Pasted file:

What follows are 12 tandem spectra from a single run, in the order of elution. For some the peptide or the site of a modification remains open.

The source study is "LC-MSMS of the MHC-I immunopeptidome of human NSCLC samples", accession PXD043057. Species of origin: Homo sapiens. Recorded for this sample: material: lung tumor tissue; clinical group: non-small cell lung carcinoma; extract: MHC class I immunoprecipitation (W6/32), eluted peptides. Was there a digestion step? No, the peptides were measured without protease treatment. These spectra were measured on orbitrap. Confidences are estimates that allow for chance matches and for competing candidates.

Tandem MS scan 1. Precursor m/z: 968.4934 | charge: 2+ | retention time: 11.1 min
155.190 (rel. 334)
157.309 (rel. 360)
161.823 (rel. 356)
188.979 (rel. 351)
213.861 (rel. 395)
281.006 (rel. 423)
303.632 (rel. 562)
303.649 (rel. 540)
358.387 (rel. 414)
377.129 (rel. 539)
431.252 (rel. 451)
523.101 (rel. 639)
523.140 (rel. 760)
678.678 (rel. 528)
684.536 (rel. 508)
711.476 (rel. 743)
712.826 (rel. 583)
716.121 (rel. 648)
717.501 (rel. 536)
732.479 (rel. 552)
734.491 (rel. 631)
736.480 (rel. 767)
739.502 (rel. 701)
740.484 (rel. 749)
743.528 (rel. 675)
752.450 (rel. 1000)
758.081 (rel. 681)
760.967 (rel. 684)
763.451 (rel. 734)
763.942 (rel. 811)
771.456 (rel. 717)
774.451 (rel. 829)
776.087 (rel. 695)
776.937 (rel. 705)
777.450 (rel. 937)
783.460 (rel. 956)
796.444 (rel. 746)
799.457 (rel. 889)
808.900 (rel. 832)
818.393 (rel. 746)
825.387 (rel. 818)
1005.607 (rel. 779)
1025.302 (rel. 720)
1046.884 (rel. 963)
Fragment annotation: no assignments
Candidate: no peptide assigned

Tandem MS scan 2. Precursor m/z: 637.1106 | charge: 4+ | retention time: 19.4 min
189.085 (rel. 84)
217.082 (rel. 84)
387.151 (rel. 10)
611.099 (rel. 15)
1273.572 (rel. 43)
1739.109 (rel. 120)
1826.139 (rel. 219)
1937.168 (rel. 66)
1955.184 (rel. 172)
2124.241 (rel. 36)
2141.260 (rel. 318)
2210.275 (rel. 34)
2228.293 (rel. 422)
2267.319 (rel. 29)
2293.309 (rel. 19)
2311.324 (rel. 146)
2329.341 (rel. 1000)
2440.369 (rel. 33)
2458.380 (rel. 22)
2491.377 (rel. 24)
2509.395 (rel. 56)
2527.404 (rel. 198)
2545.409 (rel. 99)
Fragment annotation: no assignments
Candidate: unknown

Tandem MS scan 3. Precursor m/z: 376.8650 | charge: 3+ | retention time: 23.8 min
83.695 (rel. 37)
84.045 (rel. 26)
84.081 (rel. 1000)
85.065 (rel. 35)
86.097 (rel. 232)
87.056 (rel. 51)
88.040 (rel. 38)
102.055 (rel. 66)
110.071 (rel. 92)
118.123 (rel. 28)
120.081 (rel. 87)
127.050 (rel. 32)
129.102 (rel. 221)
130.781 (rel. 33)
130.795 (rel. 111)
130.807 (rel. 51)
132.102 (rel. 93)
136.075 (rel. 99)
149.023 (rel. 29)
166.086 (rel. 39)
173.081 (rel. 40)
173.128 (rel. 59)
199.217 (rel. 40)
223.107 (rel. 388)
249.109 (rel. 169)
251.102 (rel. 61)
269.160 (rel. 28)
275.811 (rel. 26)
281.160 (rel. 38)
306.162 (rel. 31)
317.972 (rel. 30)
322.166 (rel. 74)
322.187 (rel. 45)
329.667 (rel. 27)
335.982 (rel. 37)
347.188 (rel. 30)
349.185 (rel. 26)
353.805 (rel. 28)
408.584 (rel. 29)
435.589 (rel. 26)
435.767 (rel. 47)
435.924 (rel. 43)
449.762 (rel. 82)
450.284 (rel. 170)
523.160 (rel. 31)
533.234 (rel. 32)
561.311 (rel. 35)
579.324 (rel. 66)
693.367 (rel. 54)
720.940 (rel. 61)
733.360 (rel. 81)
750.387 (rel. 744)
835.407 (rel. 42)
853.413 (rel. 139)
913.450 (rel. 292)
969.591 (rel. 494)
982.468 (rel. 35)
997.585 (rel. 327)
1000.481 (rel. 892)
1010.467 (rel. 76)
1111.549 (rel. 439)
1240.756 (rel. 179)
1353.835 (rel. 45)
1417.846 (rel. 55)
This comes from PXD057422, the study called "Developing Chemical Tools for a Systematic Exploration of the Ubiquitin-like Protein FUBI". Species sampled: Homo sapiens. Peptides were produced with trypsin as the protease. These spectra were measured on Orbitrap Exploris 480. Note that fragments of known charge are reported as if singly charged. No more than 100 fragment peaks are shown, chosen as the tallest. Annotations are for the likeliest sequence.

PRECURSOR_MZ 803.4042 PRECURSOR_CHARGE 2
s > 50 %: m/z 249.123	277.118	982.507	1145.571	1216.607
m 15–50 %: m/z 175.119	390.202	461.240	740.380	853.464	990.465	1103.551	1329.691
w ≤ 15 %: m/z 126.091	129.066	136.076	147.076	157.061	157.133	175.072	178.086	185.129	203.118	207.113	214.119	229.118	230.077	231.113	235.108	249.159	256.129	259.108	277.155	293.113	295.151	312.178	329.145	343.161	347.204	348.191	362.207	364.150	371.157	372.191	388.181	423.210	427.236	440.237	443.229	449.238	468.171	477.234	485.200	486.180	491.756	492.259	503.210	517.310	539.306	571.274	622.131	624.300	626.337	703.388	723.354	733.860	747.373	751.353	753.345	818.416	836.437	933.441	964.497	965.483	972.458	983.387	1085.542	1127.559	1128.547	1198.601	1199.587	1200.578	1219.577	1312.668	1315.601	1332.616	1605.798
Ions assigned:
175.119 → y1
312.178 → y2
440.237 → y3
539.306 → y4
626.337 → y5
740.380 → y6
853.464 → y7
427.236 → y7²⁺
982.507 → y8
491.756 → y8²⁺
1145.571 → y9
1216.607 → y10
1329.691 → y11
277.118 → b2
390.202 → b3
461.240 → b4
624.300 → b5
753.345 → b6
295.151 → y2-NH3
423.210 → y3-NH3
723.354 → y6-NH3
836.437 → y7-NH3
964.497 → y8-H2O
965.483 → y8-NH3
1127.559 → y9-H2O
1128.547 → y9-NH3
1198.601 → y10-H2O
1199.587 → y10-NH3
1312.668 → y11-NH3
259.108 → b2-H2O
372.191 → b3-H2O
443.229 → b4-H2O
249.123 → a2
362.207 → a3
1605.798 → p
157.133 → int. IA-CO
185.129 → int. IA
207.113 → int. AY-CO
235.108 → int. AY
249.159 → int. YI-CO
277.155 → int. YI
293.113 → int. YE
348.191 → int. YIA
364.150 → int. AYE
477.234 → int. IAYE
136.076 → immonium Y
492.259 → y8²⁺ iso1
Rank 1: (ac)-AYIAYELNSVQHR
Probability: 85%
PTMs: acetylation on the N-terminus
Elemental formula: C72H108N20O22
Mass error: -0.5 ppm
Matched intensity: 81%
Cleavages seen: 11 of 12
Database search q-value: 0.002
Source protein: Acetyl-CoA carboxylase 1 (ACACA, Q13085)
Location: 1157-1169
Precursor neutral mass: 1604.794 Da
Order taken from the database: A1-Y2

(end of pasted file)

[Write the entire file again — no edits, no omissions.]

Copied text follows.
What follows are 12 tandem spectra from a single run, in the order of elution. For some the peptide or the site of a modification remains open.

The source study is "LC-MSMS of the MHC-I immunopeptidome of human NSCLC samples", accession PXD043057. Species of origin: Homo sapiens. Recorded for this sample: material: lung tumor tissue; clinical group: non-small cell lung carcinoma; extract: MHC class I immunoprecipitation (W6/32), eluted peptides. Was there a digestion step? No, the peptides were measured without protease treatment. These spectra were measured on orbitrap. Confidences are estimates that allow for chance matches and for competing candidates.

Tandem MS scan 1. Precursor m/z: 968.4934 | charge: 2+ | retention time: 11.1 min
155.190 (rel. 334)
157.309 (rel. 360)
161.823 (rel. 356)
188.979 (rel. 351)
213.861 (rel. 395)
281.006 (rel. 423)
303.632 (rel. 562)
303.649 (rel. 540)
358.387 (rel. 414)
377.129 (rel. 539)
431.252 (rel. 451)
523.101 (rel. 639)
523.140 (rel. 760)
678.678 (rel. 528)
684.536 (rel. 508)
711.476 (rel. 743)
712.826 (rel. 583)
716.121 (rel. 648)
717.501 (rel. 536)
732.479 (rel. 552)
734.491 (rel. 631)
736.480 (rel. 767)
739.502 (rel. 701)
740.484 (rel. 749)
743.528 (rel. 675)
752.450 (rel. 1000)
758.081 (rel. 681)
760.967 (rel. 684)
763.451 (rel. 734)
763.942 (rel. 811)
771.456 (rel. 717)
774.451 (rel. 829)
776.087 (rel. 695)
776.937 (rel. 705)
777.450 (rel. 937)
783.460 (rel. 956)
796.444 (rel. 746)
799.457 (rel. 889)
808.900 (rel. 832)
818.393 (rel. 746)
825.387 (rel. 818)
1005.607 (rel. 779)
1025.302 (rel. 720)
1046.884 (rel. 963)
Fragment annotation: no assignments
Candidate: no peptide assigned

Tandem MS scan 2. Precursor m/z: 637.1106 | charge: 4+ | retention time: 19.4 min
189.085 (rel. 84)
217.082 (rel. 84)
387.151 (rel. 10)
611.099 (rel. 15)
1273.572 (rel. 43)
1739.109 (rel. 120)
1826.139 (rel. 219)
1937.168 (rel. 66)
1955.184 (rel. 172)
2124.241 (rel. 36)
2141.260 (rel. 318)
2210.275 (rel. 34)
2228.293 (rel. 422)
2267.319 (rel. 29)
2293.309 (rel. 19)
2311.324 (rel. 146)
2329.341 (rel. 1000)
2440.369 (rel. 33)
2458.380 (rel. 22)
2491.377 (rel. 24)
2509.395 (rel. 56)
2527.404 (rel. 198)
2545.409 (rel. 99)
Fragment annotation: no assignments
Candidate: unknown

Tandem MS scan 3. Precursor m/z: 376.8650 | charge: 3+ | retention time: 23.8 min
83.695 (rel. 37)
84.045 (rel. 26)
84.081 (rel. 1000)
85.065 (rel. 35)
86.097 (rel. 232)
87.056 (rel. 51)
88.040 (rel. 38)
102.055 (rel. 66)
110.071 (rel. 92)
118.123 (rel. 28)
120.081 (rel. 87)
127.050 (rel. 32)
129.102 (rel. 221)
130.781 (rel. 33)
130.795 (rel. 111)
130.807 (rel. 51)
132.102 (rel. 93)
136.075 (rel. 99)
149.023 (rel. 29)
166.086 (rel. 39)
173.081 (rel. 40)
173.128 (rel. 59)
199.217 (rel. 40)
223.107 (rel. 388)
249.109 (rel. 169)
251.102 (rel. 61)
269.160 (rel. 28)
275.811 (rel. 26)
281.160 (rel. 38)
306.162 (rel. 31)
317.972 (rel. 30)
322.166 (rel. 74)
322.187 (rel. 45)
329.667 (rel. 27)
335.982 (rel. 37)
347.188 (rel. 30)
349.185 (rel. 26)
353.805 (rel. 28)
408.584 (rel. 29)
435.589 (rel. 26)
435.767 (rel. 47)
435.924 (rel. 43)
449.762 (rel. 82)
450.284 (rel. 170)
523.160 (rel. 31)
533.234 (rel. 32)
561.311 (rel. 35)
579.324 (rel. 66)
693.367 (rel. 54)
720.940 (rel. 61)
733.360 (rel. 81)
750.387 (rel. 744)
835.407 (rel. 42)
853.413 (rel. 139)
913.450 (rel. 292)
969.591 (rel. 494)
982.468 (rel. 35)
997.585 (rel. 327)
1000.481 (rel. 892)
1010.467 (rel. 76)
1111.549 (rel. 439)
1240.756 (rel. 179)
1353.835 (rel. 45)
1417.846 (rel. 55)
This comes from PXD057422, the study called "Developing Chemical Tools for a Systematic Exploration of the Ubiquitin-like Protein FUBI". Species sampled: Homo sapiens. Peptides were produced with trypsin as the protease. These spectra were measured on Orbitrap Exploris 480. Note that fragments of known charge are reported as if singly charged. No more than 100 fragment peaks are shown, chosen as the tallest. Annotations are for the likeliest sequence.

PRECURSOR_MZ 803.4042 PRECURSOR_CHARGE 2
s > 50 %: m/z 249.123	277.118	982.507	1145.571	1216.607
m 15–50 %: m/z 175.119	390.202	461.240	740.380	853.464	990.465	1103.551	1329.691
w ≤ 15 %: m/z 126.091	129.066	136.076	147.076	157.061	157.133	175.072	178.086	185.129	203.118	207.113	214.119	229.118	230.077	231.113	235.108	249.159	256.129	259.108	277.155	293.113	295.151	312.178	329.145	343.161	347.204	348.191	362.207	364.150	371.157	372.191	388.181	423.210	427.236	440.237	443.229	449.238	468.171	477.234	485.200	486.180	491.756	492.259	503.210	517.310	539.306	571.274	622.131	624.300	626.337	703.388	723.354	733.860	747.373	751.353	753.345	818.416	836.437	933.441	964.497	965.483	972.458	983.387	1085.542	1127.559	1128.547	1198.601	1199.587	1200.578	1219.577	1312.668	1315.601	1332.616	1605.798
Ions assigned:
175.119 → y1
312.178 → y2
440.237 → y3
539.306 → y4
626.337 → y5
740.380 → y6
853.464 → y7
427.236 → y7²⁺
982.507 → y8
491.756 → y8²⁺
1145.571 → y9
1216.607 → y10
1329.691 → y11
277.118 → b2
390.202 → b3
461.240 → b4
624.300 → b5
753.345 → b6
295.151 → y2-NH3
423.210 → y3-NH3
723.354 → y6-NH3
836.437 → y7-NH3
964.497 → y8-H2O
965.483 → y8-NH3
1127.559 → y9-H2O
1128.547 → y9-NH3
1198.601 → y10-H2O
1199.587 → y10-NH3
1312.668 → y11-NH3
259.108 → b2-H2O
372.191 → b3-H2O
443.229 → b4-H2O
249.123 → a2
362.207 → a3
1605.798 → p
157.133 → int. IA-CO
185.129 → int. IA
207.113 → int. AY-CO
235.108 → int. AY
249.159 → int. YI-CO
277.155 → int. YI
293.113 → int. YE
348.191 → int. YIA
364.150 → int. AYE
477.234 → int. IAYE
136.076 → immonium Y
492.259 → y8²⁺ iso1
Rank 1: (ac)-AYIAYELNSVQHR
Probability: 85%
PTMs: acetylation on the N-terminus
Elemental formula: C72H108N20O22
Mass error: -0.5 ppm
Matched intensity: 81%
Cleavages seen: 11 of 12
Database search q-value: 0.002
Source protein: Acetyl-CoA carboxylase 1 (ACACA, Q13085)
Location: 1157-1169
Precursor neutral mass: 1604.794 Da
Order taken from the database: A1-Y2